Several new elements are contained in the draft resolution in blue, which were not referenced in previous relevant Council products. These include provisions calling on member states to facilitate the access to education of children with disabilities who are affected by armed conflict and for refugee and displaced children. In addition, the draft text underscores the harmful effects of humanitarian emergencies and displacement, which are caused by armed conflict on the mental health and psychological wellbeing of children. In this regard, it encourages member states and donors to integrate mental health and psychosocial services in humanitarian responses.

Negotiations on the Draft Resolution

Although Council members are united in their strong support for the children and armed conflict agenda, the negotiations on the resolution were protracted and apparently not easy. It seems that while members were generally in favour of a resolution addressing the evolving developments regarding threats to education, there were lengthy deliberations on such issues as the legal ramifications of specific provisions and the overall scope of the resolution.

The co-penholders circulated a first draft of the text on 25 August. Following two meetings to conduct a read-through of the text in September and two revisions, a draft text was put under silence on 15 October. China and India subsequently broke silence on that draft. This was followed by two more revised drafts, which were put under silence on 20 October and 22 October, respectively. India broke silence on both these drafts. Finally, after further bilateral negotiations with India, the co-penholders placed a draft in blue on Monday (25 October).

A key disagreement was on proposed language on youth. It seems that several Council members, including European members, maintained that the resolution should reflect the need to protect young people’s access to education because other educational facilities such as universities and continuing education centres are also often subject to attack. However, other Council members—including China, India and Russia— opposed the broadening of the resolution’s scope and maintained that the text should only focus on the children and armed conflict agenda. This led China and India to break the first silence procedure. Therefore, most language on youth— except for one reference in the preambular part— was not included in the final text in blue. It seems that the “A3 plus one” (Kenya, Niger, Tunisia, and Saint Vincent and the Grenadines) acknowledged the importance of addressing attacks on youth’s education but felt that this would be better addressed in a different product, such as one focusing on youth, peace and security.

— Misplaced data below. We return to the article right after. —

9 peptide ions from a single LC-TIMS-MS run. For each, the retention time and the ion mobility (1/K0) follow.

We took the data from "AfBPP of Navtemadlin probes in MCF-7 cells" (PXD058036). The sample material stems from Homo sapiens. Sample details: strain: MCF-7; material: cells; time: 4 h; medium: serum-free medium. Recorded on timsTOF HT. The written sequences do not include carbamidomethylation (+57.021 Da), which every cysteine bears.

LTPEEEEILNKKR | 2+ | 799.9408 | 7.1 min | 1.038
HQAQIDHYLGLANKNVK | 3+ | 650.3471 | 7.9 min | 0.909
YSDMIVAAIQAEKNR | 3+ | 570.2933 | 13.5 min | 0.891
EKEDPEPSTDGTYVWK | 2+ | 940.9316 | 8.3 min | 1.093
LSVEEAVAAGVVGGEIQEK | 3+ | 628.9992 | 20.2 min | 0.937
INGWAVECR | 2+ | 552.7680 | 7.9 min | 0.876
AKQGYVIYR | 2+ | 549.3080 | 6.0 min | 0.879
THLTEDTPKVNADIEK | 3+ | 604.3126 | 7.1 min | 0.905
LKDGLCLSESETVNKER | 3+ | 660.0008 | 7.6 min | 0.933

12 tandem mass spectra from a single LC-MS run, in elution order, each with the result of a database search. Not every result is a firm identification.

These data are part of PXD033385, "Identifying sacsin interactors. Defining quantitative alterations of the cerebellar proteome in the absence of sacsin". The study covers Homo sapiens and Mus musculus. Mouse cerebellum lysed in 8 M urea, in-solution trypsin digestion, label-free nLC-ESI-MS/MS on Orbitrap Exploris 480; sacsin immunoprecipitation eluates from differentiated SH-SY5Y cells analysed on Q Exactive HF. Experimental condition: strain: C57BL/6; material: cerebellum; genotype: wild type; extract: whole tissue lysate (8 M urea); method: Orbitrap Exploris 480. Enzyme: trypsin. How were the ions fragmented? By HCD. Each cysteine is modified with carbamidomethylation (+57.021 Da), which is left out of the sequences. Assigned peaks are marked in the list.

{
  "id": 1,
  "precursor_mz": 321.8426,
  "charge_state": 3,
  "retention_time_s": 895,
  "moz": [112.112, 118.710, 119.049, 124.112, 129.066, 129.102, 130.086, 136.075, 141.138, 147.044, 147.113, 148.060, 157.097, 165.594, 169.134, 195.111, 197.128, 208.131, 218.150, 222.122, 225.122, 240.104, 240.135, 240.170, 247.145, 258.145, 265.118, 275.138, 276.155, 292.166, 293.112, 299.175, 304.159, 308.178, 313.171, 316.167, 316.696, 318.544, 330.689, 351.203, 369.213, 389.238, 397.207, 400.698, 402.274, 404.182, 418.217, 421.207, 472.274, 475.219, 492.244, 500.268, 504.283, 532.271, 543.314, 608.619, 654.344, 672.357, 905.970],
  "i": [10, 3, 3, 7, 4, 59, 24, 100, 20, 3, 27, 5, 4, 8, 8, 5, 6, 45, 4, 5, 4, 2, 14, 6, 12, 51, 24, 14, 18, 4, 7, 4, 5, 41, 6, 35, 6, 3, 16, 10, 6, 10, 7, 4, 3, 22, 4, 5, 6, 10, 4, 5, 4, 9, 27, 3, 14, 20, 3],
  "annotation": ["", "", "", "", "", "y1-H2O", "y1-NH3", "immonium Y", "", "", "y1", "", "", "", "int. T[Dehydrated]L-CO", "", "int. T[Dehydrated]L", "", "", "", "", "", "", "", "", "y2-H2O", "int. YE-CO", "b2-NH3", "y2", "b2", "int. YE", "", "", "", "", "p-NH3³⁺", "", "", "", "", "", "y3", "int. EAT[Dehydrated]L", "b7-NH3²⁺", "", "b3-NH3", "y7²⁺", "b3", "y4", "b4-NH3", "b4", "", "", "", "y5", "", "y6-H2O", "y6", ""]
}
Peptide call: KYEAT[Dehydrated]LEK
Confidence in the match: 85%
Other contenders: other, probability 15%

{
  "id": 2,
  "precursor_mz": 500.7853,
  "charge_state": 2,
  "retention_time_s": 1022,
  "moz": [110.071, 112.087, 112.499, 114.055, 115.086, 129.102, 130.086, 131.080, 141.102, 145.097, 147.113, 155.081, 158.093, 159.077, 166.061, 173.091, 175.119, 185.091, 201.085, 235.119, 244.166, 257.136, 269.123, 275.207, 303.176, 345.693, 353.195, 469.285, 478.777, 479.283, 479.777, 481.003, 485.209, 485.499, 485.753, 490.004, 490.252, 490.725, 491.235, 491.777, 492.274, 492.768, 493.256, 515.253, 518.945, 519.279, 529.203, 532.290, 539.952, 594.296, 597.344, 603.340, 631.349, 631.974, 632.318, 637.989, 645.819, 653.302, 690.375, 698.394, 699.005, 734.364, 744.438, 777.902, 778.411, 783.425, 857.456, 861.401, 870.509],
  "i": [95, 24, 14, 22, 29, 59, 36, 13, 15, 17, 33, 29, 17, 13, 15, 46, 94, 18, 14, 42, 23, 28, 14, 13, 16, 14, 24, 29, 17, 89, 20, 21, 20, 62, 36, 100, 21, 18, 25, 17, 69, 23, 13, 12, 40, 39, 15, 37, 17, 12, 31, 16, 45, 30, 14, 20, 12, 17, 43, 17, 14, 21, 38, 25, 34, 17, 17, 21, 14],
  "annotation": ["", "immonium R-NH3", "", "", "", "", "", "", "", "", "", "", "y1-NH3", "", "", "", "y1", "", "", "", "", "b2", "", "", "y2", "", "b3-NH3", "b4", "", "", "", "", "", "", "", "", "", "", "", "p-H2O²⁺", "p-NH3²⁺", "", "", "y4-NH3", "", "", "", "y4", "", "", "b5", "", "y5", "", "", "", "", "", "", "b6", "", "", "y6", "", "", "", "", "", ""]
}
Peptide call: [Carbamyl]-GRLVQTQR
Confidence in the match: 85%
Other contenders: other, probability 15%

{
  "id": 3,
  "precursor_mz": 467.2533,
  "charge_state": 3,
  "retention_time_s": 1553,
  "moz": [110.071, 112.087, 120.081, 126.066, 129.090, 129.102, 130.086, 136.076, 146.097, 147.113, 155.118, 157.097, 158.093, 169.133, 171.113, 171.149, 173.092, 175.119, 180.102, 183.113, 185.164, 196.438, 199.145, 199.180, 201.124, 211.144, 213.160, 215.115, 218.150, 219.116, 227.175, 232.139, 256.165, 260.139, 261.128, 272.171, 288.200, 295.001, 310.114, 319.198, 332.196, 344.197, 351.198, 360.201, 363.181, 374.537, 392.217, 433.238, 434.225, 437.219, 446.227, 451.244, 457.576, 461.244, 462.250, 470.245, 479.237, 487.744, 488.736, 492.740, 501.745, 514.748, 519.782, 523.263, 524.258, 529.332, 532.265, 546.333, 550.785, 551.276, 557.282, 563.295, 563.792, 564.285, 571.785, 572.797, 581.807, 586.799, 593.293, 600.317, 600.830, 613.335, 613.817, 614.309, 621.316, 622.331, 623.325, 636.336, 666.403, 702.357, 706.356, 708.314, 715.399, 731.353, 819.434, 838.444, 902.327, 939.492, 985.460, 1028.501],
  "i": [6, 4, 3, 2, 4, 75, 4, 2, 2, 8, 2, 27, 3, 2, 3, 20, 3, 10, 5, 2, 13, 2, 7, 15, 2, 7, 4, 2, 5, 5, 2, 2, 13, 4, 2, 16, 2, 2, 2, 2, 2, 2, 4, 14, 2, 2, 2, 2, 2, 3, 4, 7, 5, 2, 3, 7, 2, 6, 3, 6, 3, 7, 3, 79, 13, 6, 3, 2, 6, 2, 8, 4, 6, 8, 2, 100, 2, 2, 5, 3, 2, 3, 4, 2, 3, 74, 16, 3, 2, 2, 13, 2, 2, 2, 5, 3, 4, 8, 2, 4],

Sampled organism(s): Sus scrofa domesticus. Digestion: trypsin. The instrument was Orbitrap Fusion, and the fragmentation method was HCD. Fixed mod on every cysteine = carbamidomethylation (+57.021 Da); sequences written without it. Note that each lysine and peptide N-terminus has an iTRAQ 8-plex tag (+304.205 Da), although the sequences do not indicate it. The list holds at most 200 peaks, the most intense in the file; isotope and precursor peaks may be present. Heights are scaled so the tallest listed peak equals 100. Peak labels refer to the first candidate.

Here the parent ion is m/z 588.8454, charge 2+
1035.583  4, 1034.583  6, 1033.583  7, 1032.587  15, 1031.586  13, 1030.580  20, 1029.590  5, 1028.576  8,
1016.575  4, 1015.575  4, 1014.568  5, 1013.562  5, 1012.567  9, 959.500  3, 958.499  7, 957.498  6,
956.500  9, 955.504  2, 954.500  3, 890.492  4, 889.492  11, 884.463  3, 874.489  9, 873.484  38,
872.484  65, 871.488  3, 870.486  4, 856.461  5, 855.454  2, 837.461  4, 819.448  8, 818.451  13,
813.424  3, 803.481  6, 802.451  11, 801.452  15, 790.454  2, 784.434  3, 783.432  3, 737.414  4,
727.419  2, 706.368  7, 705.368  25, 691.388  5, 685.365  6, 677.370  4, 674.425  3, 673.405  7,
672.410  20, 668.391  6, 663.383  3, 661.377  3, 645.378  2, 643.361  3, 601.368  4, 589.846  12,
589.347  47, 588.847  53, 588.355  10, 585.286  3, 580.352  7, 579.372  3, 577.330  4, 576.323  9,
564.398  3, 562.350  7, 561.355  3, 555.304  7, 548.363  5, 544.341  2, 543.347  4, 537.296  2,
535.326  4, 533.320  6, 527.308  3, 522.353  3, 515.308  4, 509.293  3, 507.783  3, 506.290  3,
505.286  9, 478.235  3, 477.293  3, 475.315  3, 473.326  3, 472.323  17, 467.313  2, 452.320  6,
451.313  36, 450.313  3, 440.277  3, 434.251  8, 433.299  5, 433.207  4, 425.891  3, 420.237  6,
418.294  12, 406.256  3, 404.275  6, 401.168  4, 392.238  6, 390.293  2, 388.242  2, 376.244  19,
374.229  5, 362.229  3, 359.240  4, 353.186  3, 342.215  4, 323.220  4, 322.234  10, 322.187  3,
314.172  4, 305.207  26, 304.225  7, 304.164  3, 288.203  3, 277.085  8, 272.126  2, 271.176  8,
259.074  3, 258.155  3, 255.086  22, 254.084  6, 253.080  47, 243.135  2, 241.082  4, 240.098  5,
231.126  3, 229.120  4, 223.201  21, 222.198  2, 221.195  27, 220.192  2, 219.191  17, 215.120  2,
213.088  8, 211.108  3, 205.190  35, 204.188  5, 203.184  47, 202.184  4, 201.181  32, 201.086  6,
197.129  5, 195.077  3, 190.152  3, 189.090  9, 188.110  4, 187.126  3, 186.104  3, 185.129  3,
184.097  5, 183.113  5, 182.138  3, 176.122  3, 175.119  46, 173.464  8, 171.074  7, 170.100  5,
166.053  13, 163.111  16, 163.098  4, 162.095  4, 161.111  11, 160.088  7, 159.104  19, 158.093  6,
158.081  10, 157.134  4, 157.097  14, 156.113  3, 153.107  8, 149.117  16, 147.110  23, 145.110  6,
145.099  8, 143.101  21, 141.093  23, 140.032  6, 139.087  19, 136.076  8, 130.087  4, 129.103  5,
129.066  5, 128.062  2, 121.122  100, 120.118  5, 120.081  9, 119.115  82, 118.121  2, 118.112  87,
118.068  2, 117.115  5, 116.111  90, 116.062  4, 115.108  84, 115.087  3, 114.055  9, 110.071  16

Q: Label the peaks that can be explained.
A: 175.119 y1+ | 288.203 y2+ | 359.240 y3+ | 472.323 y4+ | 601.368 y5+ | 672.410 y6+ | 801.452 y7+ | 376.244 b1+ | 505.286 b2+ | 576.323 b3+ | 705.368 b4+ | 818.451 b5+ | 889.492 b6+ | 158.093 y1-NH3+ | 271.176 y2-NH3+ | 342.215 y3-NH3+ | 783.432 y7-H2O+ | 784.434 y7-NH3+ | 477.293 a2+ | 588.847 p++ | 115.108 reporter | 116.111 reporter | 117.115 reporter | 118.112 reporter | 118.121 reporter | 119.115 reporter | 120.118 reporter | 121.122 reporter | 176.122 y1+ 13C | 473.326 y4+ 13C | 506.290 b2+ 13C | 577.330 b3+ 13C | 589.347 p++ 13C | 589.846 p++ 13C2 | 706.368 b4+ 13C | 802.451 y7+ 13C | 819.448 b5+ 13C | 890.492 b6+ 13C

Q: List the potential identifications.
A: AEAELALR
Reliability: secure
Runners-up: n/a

Another apparently difficult area of discussion was on the inclusion of references to non-UN normative frameworks, such as the Safe Schools Declaration. The declaration is a voluntary political commitment from governments not to use schools for military purposes and to protect them during military operations, which was developed by Argentina and Norway and opened for endorsement in 2015. As at 2021, 112 states had endorsed the declaration. Several Council members—including China, Russia and the US—have not endorsed it. The September 2020 Security Council presidential statement co-authored by Niger and Belgium is the first Council product explicitly to reference the declaration. It takes note of efforts aimed at facilitating continuation of education in armed conflict, including those of member states that are signatories to the Safe Schools Declaration.

It seems that the co-penholders sought to build on the language from the presidential statement and strengthen it to call on states to implement the commitments made through the endorsement of the deceleration. However, because of resistance from several Council members, the final draft text in blue only retains in its preambular part the formulation from the 2020 presidential statement. As such, the draft resolution in blue is the first thematic Security Council resolution to reference the Safe Schools Declaration. (A reference to the declaration is included in resolution 2584 of 29 June on Mali, which endorsed the Safe Schools Declaration.)

It seems that some members requested that qualifiers be added to several provisions in the draft text. For example, language condemning all violations of international law affecting children in armed conflict was modified at the request of some permanent members. As a result, the draft text in blue condemns all violations of “applicable” international law. In addition, India apparently broke silence over a strong desire to make clear that provisions contained in several paragraphs— including on the facilitation of education for refugees—only apply to situations of armed conflict. It seems that these specific proposals by India were not included in the final draft text.

*Post-script: On 29 October, the Security Council unanimously adopted resolution 2601 on the protection of education in conflict. The resolution was co-sponsored by 99 member states.